Author: Jeremiah Francis O'SullivanPublish On: 1947
More recently , increased attention has been given to the institutional life and
achievements of the Cistercians in England . Most studies on the Cistercians in Wales , however , have been restricted to scattered references in texts on Welsh
Author: Jeremiah Francis O'Sullivan
"A Fordham University Press boook." "Select bibliography": p. 131-137.
Many reasons can be proffered as to why there were so few nunneries in
medieval Wales. The Order most favoured by the Welsh princes and the Welsh
nobility was the Cistercian Order and Cistercian hostility towards the creation of
Author: Jane Cartwright
Publisher: University of Wales
This ground-breaking study sheds new light on the religious women of medieval Wales. Drawing on a wide range of sources from saints' lives and native poetry to holy wells and visual evidence, the volume will explore feminine sanctity, its meanings, manifestations and related iconography in a specifically Welsh context.
180 One of the most noted Cistercian buildings used in iron - smelting is still to be
seen at Fontenay Abbey , 181 though ... The Influence of the Cistercians in Wales
The role of the white monks in medieval Wales reflects a great deal of what is ...
Contemporary critics of the Cistercians tended to use the same images. Often
cited is Gerald of Wales, whose "fair appraisal of the two orders" (Cistercian and
Cluniac) has been considered particularly reliable because he is critical of both ...
Margam , Whitland , Strata Florida , Cwmhir , were all Cistercian colonies in the
diocese of St. David's , spreading Latin ... In civil matters in opposition to the
English kings , in cultivating a Welsh spirit , the Cistercians were more Welsh
than the ...
Not only did the Cistercians add field to field and oppress the less powerful
landowners around them , but they were especially noted in Wales for seizing
upon parish churches and , if they saw fit , destroying the sacred buildings and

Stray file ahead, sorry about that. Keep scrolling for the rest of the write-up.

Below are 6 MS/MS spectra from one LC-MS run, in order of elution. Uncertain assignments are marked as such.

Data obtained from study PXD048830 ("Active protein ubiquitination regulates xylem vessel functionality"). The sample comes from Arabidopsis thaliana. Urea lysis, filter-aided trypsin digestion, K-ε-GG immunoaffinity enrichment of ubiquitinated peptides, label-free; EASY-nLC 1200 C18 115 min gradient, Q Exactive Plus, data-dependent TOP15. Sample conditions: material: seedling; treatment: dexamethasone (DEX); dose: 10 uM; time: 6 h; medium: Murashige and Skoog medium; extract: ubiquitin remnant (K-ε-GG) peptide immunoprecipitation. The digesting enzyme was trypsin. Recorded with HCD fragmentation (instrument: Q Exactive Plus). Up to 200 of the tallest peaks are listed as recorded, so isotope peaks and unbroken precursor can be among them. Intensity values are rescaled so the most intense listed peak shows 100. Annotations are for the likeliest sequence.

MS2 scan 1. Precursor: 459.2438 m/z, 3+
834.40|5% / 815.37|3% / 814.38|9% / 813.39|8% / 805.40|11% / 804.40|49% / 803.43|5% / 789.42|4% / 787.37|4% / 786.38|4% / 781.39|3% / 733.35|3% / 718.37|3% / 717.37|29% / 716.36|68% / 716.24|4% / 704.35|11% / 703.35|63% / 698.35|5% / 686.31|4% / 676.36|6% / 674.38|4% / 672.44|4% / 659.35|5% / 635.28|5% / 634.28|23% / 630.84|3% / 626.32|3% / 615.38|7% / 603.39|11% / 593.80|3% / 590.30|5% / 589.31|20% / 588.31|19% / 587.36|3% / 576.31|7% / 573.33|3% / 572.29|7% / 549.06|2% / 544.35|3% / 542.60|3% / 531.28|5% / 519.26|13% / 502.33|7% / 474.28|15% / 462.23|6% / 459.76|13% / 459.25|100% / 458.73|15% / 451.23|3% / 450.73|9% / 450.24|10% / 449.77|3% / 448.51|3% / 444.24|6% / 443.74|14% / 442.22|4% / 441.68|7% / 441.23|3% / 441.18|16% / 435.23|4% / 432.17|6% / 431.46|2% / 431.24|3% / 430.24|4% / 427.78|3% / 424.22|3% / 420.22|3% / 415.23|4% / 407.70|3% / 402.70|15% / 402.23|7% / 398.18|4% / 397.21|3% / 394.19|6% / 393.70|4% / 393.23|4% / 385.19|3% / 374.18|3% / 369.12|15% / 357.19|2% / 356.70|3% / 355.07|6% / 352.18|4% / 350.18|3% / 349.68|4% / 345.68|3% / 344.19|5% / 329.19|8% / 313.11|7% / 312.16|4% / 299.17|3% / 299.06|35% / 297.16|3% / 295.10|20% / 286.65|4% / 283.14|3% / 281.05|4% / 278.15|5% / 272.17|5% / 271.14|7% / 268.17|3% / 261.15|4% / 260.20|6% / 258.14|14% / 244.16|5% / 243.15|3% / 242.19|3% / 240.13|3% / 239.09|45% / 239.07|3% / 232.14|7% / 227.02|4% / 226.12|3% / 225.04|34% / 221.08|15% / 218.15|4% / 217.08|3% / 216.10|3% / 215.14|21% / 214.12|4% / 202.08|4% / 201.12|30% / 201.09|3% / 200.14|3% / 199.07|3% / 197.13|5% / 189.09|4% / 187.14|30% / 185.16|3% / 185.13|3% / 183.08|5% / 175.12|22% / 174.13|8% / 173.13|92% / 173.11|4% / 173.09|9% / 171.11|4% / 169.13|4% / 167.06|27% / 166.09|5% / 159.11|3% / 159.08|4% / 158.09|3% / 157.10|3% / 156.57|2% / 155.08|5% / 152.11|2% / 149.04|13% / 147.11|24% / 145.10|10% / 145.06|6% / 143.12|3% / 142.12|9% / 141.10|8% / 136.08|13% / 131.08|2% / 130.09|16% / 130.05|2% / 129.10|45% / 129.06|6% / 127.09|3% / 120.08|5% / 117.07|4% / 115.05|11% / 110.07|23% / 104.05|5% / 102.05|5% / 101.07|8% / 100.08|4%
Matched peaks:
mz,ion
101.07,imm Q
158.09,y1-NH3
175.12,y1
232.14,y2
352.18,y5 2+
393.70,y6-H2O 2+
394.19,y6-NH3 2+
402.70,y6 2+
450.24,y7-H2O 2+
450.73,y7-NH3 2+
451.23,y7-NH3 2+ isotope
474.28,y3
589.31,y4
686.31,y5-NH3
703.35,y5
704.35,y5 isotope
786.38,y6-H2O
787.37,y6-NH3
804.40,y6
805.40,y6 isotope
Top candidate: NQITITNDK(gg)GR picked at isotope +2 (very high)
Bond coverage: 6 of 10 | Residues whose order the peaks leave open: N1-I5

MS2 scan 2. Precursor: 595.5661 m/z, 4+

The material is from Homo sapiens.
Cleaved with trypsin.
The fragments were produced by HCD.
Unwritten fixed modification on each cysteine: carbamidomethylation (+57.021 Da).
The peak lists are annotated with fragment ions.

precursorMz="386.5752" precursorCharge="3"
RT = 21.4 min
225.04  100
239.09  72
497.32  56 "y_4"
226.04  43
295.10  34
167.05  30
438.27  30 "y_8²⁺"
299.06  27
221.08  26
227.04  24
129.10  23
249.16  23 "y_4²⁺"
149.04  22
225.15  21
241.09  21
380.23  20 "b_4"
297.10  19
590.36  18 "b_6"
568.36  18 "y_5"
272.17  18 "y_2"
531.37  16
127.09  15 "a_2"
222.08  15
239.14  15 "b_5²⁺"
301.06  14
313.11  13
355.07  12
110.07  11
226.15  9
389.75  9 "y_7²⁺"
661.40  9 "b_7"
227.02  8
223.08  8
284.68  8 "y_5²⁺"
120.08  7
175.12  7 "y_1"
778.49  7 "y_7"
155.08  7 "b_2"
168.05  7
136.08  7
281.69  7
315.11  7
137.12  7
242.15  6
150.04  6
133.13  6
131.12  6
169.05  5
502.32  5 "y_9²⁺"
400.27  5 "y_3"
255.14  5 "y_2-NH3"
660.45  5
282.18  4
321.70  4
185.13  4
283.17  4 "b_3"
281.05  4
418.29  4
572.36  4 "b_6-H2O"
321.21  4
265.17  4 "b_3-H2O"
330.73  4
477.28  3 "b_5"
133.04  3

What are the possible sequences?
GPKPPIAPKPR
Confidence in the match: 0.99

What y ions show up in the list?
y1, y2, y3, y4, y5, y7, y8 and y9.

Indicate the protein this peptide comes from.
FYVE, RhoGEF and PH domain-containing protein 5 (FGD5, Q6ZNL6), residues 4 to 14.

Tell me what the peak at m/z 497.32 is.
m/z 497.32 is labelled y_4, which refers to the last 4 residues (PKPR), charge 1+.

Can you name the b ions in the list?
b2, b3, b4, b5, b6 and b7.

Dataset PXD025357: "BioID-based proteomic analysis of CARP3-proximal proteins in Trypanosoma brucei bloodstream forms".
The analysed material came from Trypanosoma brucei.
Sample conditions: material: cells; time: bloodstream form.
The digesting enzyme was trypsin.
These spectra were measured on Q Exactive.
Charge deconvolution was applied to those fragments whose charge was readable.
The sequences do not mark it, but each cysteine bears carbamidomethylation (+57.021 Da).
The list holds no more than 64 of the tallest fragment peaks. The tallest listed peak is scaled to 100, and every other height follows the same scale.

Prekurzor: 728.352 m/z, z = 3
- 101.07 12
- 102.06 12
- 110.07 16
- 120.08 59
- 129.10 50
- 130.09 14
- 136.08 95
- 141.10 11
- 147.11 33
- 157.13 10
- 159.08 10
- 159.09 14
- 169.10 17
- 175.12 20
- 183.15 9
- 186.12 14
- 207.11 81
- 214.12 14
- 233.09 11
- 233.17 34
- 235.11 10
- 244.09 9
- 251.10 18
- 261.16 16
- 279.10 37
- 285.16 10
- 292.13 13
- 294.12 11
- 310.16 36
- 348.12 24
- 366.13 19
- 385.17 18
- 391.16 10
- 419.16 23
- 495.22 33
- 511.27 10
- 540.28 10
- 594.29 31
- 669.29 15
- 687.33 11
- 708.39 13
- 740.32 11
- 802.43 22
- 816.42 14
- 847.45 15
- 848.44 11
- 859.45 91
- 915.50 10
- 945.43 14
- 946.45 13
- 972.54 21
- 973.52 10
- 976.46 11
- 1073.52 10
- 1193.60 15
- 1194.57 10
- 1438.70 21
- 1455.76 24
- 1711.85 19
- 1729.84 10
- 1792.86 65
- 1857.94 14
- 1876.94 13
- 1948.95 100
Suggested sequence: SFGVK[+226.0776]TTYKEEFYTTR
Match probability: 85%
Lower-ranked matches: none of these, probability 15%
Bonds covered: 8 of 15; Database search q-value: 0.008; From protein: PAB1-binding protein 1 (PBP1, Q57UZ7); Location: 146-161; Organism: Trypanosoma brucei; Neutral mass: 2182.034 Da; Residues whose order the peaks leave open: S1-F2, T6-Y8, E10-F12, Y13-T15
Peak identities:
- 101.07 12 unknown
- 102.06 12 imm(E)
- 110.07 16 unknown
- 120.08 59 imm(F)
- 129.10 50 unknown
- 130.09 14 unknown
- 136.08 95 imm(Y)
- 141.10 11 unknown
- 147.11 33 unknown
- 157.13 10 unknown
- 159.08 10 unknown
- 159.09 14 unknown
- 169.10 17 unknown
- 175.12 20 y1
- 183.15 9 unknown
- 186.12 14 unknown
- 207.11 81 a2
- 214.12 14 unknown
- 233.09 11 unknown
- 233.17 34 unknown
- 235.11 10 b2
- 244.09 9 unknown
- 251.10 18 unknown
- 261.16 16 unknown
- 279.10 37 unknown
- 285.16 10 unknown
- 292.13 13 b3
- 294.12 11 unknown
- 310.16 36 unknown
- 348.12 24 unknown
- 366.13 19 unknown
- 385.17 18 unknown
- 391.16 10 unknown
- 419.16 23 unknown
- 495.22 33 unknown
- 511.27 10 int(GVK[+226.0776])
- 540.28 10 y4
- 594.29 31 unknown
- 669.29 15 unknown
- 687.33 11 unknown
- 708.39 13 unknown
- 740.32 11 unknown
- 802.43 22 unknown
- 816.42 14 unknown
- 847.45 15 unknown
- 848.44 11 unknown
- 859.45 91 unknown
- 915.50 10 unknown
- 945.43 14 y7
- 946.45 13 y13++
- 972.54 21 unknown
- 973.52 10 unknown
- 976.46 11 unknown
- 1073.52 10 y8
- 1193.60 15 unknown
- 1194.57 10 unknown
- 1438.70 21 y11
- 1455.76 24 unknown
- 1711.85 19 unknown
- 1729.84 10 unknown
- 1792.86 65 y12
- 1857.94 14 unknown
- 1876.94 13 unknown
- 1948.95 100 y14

A Record of the Antiquities of Wales and Its Marches and the Journal of the
Cambrian Archaeological Association ... Giraldus gives many instances of the
special vices of Welsh Cistercians ; how they were guilty of avarice and
The Cistercians in Wales The Cistercians first came to Wales in 1131 when
Walter Fitz Richard de Clare founded a house at Tintern . Tintern was followed by
Whitland ( 1140 ) , possibly founded by William Fitz Hay , and by Margam ( 1147 )
The success of the Cistercians in Wales was rapid . A small community was
established in southwest Wales by Bernard , the Cambro - Norman bishop of St .
David ' s , and eventually took up residence at Whitland , a place hallowed by the
Author: Lynn H. Nelson
A comprehensive history of the century during which the Normans occupied the Welsh peninsula.
Cistercians. Sometimes the monks appear more like wily entrepreneurs than
hardy pioneers . Certainly they worked ... 72 Gerald of Wales writes with some
bitterness of their activities in his own country : All the monasteries of Wales are ...
This Abby at the Suppression Monastery of Cistercians , in Wales . thereot , in the
Reign of King Henry the Vilch , was valu'd at 1861. 155. 2 d . ob . NEITHER Sir
William Dugdale , nor Mr. Willis , Rot . 5 . Hen . 3 . The Earl of Winton Patron of ...